Today’s good news comes out of Pakistan, home of Malala Yousafzai, the girl who stared down the Taliban to get an education and was shot for her efforts. While the women in my story today aren’t facing gun violence, they are breaking new ground for women in healthcare.

Good News for Women

The number of female graduates of medical programs in Pakistan is higher than their male counterparts. So why are there so few female doctors in Pakistan?

“The long hours of a hospital professional are (considered) a taboo by the majority” – Dr. Sara Saeed Khurrum

That’s why Dr. Sara Saeed Khurrum and Dr. Iffat Zafar co-founded Sehat Kahani, a tele-health platform that serves low- and middle-income Pakistanis.

“Currently, 500 trained female doctors are part of our network and prior to this they were not working due to social pressures.” – Dr. Iffat Zafar

Good News for Communities

Sehat Kahani, which means “Story of Health” in Urdu, began in 2017 and has now spread to include fifteen e-health hubs across Sindh, Punjab, and KPK.

Dr. Zafar says the organization is now working on a smartphone app, which will help reach more communities without regular internet access.

Good News for the World

What does this mean for the world?

It means that women are now stepping up and making jobs for themselves where they are pushed to stay at home.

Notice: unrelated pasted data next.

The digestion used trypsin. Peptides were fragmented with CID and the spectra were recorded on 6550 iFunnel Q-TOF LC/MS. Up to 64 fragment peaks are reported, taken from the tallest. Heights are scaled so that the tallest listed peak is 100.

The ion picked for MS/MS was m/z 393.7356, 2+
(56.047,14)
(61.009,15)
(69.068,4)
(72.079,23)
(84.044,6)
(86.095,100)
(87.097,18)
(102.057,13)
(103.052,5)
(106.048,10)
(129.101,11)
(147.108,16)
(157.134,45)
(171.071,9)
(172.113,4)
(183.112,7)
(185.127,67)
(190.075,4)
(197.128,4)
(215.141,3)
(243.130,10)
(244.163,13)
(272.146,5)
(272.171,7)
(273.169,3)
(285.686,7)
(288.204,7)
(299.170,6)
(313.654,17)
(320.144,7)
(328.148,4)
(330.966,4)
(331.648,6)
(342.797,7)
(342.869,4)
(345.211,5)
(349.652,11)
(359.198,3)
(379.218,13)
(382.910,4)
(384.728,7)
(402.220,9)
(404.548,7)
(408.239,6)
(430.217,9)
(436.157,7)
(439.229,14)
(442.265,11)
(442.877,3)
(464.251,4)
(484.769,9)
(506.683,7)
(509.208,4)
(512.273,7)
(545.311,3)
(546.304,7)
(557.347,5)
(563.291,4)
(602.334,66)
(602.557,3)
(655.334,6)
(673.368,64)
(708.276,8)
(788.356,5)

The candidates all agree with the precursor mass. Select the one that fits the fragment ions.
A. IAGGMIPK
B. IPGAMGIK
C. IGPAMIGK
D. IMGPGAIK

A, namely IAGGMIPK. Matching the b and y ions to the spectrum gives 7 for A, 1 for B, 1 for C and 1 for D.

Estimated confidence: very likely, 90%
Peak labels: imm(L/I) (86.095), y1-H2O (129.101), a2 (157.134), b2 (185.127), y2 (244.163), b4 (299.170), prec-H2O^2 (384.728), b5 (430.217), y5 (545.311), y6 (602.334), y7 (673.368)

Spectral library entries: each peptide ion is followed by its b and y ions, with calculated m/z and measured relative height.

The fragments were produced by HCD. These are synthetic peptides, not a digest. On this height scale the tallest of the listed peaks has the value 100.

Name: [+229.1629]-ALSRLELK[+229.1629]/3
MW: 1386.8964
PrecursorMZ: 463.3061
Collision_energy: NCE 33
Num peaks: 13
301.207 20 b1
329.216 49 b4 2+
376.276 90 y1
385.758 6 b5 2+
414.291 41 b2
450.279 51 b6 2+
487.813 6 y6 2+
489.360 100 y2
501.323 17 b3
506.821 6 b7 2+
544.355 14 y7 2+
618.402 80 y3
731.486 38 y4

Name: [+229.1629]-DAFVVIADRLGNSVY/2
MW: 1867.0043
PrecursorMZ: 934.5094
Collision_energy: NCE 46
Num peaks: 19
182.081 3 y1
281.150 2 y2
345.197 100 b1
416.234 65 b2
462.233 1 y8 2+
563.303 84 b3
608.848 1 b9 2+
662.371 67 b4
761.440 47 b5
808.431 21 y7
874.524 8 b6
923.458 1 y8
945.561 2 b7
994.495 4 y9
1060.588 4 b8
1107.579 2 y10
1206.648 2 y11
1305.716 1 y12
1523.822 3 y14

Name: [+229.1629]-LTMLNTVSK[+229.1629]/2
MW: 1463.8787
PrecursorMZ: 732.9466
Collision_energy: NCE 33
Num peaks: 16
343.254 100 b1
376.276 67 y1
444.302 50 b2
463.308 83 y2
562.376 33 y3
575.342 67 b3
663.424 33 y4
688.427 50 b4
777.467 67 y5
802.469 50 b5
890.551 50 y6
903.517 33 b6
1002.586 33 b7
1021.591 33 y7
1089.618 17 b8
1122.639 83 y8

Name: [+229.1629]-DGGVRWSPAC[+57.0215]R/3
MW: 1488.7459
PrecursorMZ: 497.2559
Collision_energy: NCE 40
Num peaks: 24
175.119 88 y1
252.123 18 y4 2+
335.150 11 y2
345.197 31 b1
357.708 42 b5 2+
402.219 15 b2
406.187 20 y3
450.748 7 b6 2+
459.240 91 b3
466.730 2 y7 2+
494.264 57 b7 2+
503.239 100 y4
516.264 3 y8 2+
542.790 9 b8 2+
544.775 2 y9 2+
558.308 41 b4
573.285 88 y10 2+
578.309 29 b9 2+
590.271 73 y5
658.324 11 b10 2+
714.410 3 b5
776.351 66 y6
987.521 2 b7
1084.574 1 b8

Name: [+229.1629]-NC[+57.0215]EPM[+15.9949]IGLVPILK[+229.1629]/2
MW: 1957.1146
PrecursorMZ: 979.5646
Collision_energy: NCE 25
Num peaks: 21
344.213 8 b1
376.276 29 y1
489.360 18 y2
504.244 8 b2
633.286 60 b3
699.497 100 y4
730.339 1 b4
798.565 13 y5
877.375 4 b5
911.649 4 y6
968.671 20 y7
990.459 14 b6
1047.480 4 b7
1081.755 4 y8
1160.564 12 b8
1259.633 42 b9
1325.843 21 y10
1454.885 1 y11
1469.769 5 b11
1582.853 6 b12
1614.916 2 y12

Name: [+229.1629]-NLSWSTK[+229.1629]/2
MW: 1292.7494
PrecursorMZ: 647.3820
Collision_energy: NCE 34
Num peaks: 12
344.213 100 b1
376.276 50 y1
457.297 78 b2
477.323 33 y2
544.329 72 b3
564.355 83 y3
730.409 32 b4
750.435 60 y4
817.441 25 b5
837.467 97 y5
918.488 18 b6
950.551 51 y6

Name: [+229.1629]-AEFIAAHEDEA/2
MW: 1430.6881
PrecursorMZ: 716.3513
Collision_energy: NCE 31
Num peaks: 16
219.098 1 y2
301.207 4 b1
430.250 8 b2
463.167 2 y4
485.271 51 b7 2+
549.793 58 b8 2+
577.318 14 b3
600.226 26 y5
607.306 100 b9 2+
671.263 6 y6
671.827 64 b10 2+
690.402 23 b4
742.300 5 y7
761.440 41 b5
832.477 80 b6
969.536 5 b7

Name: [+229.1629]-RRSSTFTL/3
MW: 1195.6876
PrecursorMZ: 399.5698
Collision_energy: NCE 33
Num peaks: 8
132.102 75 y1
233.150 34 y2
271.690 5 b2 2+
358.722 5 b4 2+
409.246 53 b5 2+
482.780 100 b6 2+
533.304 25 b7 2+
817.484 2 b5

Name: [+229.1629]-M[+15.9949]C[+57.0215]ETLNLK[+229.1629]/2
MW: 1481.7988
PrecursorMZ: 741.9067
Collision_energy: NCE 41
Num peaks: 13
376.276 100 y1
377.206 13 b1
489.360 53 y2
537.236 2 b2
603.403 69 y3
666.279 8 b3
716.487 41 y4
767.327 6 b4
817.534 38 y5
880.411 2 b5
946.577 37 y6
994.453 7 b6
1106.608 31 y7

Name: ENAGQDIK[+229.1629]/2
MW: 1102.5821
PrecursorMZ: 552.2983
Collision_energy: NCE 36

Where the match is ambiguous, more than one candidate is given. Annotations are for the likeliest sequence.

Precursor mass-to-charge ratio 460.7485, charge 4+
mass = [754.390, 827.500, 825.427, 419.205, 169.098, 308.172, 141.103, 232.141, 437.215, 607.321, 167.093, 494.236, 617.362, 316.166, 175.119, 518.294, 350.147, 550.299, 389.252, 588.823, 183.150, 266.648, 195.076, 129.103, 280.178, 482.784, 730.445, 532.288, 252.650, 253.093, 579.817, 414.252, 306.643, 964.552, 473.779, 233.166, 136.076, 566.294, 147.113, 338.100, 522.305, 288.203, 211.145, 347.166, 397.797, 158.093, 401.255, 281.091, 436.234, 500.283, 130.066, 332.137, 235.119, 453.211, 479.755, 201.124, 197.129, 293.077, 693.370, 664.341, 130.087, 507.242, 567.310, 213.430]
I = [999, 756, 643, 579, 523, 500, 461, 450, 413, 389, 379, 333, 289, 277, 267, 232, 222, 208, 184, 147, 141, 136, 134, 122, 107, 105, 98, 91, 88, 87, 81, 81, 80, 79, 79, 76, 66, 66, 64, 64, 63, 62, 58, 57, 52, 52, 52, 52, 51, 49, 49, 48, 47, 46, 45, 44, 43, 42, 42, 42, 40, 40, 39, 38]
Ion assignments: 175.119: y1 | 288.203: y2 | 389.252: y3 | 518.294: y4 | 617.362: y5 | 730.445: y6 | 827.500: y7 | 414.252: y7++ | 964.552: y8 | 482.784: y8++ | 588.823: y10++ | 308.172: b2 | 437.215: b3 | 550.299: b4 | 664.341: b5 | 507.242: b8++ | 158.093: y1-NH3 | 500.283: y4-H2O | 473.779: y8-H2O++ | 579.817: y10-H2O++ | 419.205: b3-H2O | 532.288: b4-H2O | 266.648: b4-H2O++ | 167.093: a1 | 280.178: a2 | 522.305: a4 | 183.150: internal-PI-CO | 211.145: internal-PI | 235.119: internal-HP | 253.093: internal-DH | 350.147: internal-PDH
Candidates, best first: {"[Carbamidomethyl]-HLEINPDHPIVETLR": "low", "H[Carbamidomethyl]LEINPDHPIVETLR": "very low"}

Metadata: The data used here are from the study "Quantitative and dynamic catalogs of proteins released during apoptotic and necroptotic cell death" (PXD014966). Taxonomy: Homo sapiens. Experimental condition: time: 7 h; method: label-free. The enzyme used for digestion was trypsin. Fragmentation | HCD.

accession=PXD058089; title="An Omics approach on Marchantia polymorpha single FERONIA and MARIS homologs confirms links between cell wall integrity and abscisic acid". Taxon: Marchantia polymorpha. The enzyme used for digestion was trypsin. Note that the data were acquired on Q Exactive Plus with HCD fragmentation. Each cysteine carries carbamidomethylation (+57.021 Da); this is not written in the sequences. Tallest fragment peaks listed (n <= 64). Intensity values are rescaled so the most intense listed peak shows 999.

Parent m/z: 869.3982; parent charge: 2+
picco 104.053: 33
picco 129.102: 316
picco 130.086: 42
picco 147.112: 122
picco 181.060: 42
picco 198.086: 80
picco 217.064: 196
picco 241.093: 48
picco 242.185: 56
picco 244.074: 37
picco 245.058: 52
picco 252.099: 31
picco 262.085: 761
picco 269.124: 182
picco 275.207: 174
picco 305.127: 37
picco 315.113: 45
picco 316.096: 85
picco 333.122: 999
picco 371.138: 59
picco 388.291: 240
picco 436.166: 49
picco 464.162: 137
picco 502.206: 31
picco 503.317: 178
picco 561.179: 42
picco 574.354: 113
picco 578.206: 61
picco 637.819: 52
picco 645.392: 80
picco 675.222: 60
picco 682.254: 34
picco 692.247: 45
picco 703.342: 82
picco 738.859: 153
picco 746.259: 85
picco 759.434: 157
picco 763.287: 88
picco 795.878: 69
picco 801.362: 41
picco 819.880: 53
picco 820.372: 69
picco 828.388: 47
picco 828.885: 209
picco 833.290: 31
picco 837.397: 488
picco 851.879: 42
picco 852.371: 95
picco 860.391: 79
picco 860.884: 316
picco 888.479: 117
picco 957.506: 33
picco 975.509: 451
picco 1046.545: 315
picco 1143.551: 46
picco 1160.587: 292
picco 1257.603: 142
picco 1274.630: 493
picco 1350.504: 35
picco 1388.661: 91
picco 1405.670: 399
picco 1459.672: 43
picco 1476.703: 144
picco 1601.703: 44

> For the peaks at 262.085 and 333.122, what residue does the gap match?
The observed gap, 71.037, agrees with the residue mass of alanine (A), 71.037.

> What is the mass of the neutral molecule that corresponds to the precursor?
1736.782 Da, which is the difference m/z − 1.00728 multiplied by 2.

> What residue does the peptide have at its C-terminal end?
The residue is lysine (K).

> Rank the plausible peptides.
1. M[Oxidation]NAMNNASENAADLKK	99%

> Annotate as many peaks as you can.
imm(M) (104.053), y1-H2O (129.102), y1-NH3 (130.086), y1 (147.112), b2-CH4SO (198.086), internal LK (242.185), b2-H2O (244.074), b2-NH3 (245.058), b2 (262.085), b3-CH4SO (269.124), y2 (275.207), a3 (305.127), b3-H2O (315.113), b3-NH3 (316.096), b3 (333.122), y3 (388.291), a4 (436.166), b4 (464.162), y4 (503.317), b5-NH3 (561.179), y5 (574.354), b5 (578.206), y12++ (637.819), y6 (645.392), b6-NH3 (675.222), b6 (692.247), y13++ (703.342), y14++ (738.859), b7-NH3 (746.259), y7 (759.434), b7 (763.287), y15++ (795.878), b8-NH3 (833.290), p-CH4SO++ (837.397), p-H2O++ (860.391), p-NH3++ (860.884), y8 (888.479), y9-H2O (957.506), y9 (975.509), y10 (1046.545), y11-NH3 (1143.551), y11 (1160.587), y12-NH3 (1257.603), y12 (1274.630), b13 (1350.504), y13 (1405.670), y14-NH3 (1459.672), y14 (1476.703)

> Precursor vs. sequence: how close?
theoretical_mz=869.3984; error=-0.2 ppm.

It means inspiration to future generations of girls who might want to raise a family and work, or work without having a family at all.

It means hope for girls (and boys!) all over the world that tomorrow will be even brighter for them. And I think that’s worth celebrating.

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6 thoughts on “A Story of Health in Pakistan #WATWB

  1. This is a lovely inspiring story thank you. Kudos to Dr. Sara Saeed Khurrum and Dr. Iffat Zafar who co-founded Sehat Kahani, to provide this tele-health platform serving those who can work from home –

  2. This is really great, Adan. I like your headings too and that they are using tech apps to further this. Good for these Pakistani women. Thanks for sharing and supporting out WATWB.

  3. Thank you for sharing this positive news with us, Adan. 🙏 It is most heartening to know that several things are happening at the same time, and for the larger benefit of all in society, like the empowerment of women who are in turn addressing real life needs of people around them. I especially thank you for this positive news because Kerala state, in India, is experiencing an apparently ongoing strike by doctors and nurses, demanding better wages and conditions, and in the process, the suffering of those most in need of healthcare is being overlooked without a thought.

    1. I’m glad I could bring a smile to your face and lighten your load. I know it’s hard for me to see others in need because workers are not being paid their fair share. I appreciate your thoughts!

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